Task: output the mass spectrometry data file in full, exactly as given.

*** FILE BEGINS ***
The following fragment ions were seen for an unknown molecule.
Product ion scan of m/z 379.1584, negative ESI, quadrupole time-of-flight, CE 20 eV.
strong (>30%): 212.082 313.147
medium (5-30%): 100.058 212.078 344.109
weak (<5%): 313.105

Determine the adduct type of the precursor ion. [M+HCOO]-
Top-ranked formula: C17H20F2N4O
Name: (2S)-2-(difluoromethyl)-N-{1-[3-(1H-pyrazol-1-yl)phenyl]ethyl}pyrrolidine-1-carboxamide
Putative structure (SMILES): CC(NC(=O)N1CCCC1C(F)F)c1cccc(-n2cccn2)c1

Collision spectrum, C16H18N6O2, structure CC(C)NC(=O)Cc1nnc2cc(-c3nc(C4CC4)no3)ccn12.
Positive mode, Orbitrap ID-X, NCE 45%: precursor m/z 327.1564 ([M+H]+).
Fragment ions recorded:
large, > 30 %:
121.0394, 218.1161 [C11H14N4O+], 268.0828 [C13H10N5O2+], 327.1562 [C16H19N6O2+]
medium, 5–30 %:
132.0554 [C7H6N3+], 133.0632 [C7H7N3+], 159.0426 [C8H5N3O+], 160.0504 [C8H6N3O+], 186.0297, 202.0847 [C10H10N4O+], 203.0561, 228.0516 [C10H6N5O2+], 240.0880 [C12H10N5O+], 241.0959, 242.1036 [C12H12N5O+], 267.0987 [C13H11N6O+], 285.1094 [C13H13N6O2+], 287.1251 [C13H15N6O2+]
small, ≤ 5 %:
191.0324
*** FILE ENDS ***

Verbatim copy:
The following fragment ions were seen for an unknown molecule.
Product ion scan of m/z 379.1584, negative ESI, quadrupole time-of-flight, CE 20 eV.
strong (>30%): 212.082 313.147
medium (5-30%): 100.058 212.078 344.109
weak (<5%): 313.105

Determine the adduct type of the precursor ion. [M+HCOO]-
Top-ranked formula: C17H20F2N4O
Name: (2S)-2-(difluoromethyl)-N-{1-[3-(1H-pyrazol-1-yl)phenyl]ethyl}pyrrolidine-1-carboxamide
Putative structure (SMILES): CC(NC(=O)N1CCCC1C(F)F)c1cccc(-n2cccn2)c1

Collision spectrum, C16H18N6O2, structure CC(C)NC(=O)Cc1nnc2cc(-c3nc(C4CC4)no3)ccn12.
Positive mode, Orbitrap ID-X, NCE 45%: precursor m/z 327.1564 ([M+H]+).
Fragment ions recorded:
large, > 30 %:
121.0394, 218.1161 [C11H14N4O+], 268.0828 [C13H10N5O2+], 327.1562 [C16H19N6O2+]
medium, 5–30 %:
132.0554 [C7H6N3+], 133.0632 [C7H7N3+], 159.0426 [C8H5N3O+], 160.0504 [C8H6N3O+], 186.0297, 202.0847 [C10H10N4O+], 203.0561, 228.0516 [C10H6N5O2+], 240.0880 [C12H10N5O+], 241.0959, 242.1036 [C12H12N5O+], 267.0987 [C13H11N6O+], 285.1094 [C13H13N6O2+], 287.1251 [C13H15N6O2+]
small, ≤ 5 %:
191.0324